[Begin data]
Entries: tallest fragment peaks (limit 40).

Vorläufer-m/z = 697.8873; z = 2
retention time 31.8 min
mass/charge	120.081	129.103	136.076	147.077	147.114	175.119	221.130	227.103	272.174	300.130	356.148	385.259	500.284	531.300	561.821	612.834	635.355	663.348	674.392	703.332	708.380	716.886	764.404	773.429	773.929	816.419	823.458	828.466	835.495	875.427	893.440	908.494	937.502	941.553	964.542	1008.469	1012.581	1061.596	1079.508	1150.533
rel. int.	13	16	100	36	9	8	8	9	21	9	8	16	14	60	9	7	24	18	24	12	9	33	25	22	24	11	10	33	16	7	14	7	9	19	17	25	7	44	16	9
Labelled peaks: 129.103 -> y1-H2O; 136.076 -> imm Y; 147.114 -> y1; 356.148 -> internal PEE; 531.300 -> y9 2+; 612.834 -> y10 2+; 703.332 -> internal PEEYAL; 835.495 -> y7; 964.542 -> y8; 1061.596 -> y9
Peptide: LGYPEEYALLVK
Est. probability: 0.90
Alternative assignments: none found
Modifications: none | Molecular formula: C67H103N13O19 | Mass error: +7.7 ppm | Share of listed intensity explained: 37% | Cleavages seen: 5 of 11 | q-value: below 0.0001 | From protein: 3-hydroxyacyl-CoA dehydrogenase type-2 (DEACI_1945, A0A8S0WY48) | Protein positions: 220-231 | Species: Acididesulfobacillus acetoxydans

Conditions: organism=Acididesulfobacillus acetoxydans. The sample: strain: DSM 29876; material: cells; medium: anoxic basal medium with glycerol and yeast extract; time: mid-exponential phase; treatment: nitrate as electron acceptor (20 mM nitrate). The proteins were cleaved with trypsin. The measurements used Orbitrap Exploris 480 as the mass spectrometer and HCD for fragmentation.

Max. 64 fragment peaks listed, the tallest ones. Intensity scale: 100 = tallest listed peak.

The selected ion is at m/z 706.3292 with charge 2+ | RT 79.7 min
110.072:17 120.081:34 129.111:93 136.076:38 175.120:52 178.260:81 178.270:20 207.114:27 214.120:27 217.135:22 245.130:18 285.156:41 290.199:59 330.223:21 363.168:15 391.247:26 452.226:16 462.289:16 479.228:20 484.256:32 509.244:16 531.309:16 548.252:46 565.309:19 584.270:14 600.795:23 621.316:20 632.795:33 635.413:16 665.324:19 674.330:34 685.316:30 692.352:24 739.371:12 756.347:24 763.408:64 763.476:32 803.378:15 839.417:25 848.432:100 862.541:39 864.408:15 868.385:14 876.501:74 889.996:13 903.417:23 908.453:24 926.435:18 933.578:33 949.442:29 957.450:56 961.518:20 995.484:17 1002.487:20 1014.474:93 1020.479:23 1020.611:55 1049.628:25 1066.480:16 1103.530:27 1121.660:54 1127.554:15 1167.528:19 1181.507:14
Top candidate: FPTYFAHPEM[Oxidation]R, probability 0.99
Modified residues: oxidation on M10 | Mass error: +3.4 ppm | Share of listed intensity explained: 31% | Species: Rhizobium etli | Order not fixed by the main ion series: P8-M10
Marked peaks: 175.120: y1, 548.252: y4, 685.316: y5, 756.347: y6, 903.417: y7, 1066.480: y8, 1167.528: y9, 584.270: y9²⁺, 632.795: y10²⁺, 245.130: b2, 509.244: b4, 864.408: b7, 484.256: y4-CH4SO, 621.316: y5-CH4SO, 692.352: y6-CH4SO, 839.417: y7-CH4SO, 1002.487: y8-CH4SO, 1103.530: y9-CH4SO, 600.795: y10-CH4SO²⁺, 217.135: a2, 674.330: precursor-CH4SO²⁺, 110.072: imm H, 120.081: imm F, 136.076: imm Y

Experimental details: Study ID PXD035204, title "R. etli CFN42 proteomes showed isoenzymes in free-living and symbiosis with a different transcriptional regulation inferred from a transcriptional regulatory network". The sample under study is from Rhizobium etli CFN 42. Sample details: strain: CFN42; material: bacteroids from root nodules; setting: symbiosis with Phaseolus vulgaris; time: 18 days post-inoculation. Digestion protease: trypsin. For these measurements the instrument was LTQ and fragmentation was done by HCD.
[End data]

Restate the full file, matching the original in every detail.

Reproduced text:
Entries: tallest fragment peaks (limit 40).

Vorläufer-m/z = 697.8873; z = 2
retention time 31.8 min
mass/charge	120.081	129.103	136.076	147.077	147.114	175.119	221.130	227.103	272.174	300.130	356.148	385.259	500.284	531.300	561.821	612.834	635.355	663.348	674.392	703.332	708.380	716.886	764.404	773.429	773.929	816.419	823.458	828.466	835.495	875.427	893.440	908.494	937.502	941.553	964.542	1008.469	1012.581	1061.596	1079.508	1150.533
rel. int.	13	16	100	36	9	8	8	9	21	9	8	16	14	60	9	7	24	18	24	12	9	33	25	22	24	11	10	33	16	7	14	7	9	19	17	25	7	44	16	9
Labelled peaks: 129.103 -> y1-H2O; 136.076 -> imm Y; 147.114 -> y1; 356.148 -> internal PEE; 531.300 -> y9 2+; 612.834 -> y10 2+; 703.332 -> internal PEEYAL; 835.495 -> y7; 964.542 -> y8; 1061.596 -> y9
Peptide: LGYPEEYALLVK
Est. probability: 0.90
Alternative assignments: none found
Modifications: none | Molecular formula: C67H103N13O19 | Mass error: +7.7 ppm | Share of listed intensity explained: 37% | Cleavages seen: 5 of 11 | q-value: below 0.0001 | From protein: 3-hydroxyacyl-CoA dehydrogenase type-2 (DEACI_1945, A0A8S0WY48) | Protein positions: 220-231 | Species: Acididesulfobacillus acetoxydans

Conditions: organism=Acididesulfobacillus acetoxydans. The sample: strain: DSM 29876; material: cells; medium: anoxic basal medium with glycerol and yeast extract; time: mid-exponential phase; treatment: nitrate as electron acceptor (20 mM nitrate). The proteins were cleaved with trypsin. The measurements used Orbitrap Exploris 480 as the mass spectrometer and HCD for fragmentation.

Max. 64 fragment peaks listed, the tallest ones. Intensity scale: 100 = tallest listed peak.

The selected ion is at m/z 706.3292 with charge 2+ | RT 79.7 min
110.072:17 120.081:34 129.111:93 136.076:38 175.120:52 178.260:81 178.270:20 207.114:27 214.120:27 217.135:22 245.130:18 285.156:41 290.199:59 330.223:21 363.168:15 391.247:26 452.226:16 462.289:16 479.228:20 484.256:32 509.244:16 531.309:16 548.252:46 565.309:19 584.270:14 600.795:23 621.316:20 632.795:33 635.413:16 665.324:19 674.330:34 685.316:30 692.352:24 739.371:12 756.347:24 763.408:64 763.476:32 803.378:15 839.417:25 848.432:100 862.541:39 864.408:15 868.385:14 876.501:74 889.996:13 903.417:23 908.453:24 926.435:18 933.578:33 949.442:29 957.450:56 961.518:20 995.484:17 1002.487:20 1014.474:93 1020.479:23 1020.611:55 1049.628:25 1066.480:16 1103.530:27 1121.660:54 1127.554:15 1167.528:19 1181.507:14
Top candidate: FPTYFAHPEM[Oxidation]R, probability 0.99
Modified residues: oxidation on M10 | Mass error: +3.4 ppm | Share of listed intensity explained: 31% | Species: Rhizobium etli | Order not fixed by the main ion series: P8-M10
Marked peaks: 175.120: y1, 548.252: y4, 685.316: y5, 756.347: y6, 903.417: y7, 1066.480: y8, 1167.528: y9, 584.270: y9²⁺, 632.795: y10²⁺, 245.130: b2, 509.244: b4, 864.408: b7, 484.256: y4-CH4SO, 621.316: y5-CH4SO, 692.352: y6-CH4SO, 839.417: y7-CH4SO, 1002.487: y8-CH4SO, 1103.530: y9-CH4SO, 600.795: y10-CH4SO²⁺, 217.135: a2, 674.330: precursor-CH4SO²⁺, 110.072: imm H, 120.081: imm F, 136.076: imm Y

Experimental details: Study ID PXD035204, title "R. etli CFN42 proteomes showed isoenzymes in free-living and symbiosis with a different transcriptional regulation inferred from a transcriptional regulatory network". The sample under study is from Rhizobium etli CFN 42. Sample details: strain: CFN42; material: bacteroids from root nodules; setting: symbiosis with Phaseolus vulgaris; time: 18 days post-inoculation. Digestion protease: trypsin. For these measurements the instrument was LTQ and fragmentation was done by HCD.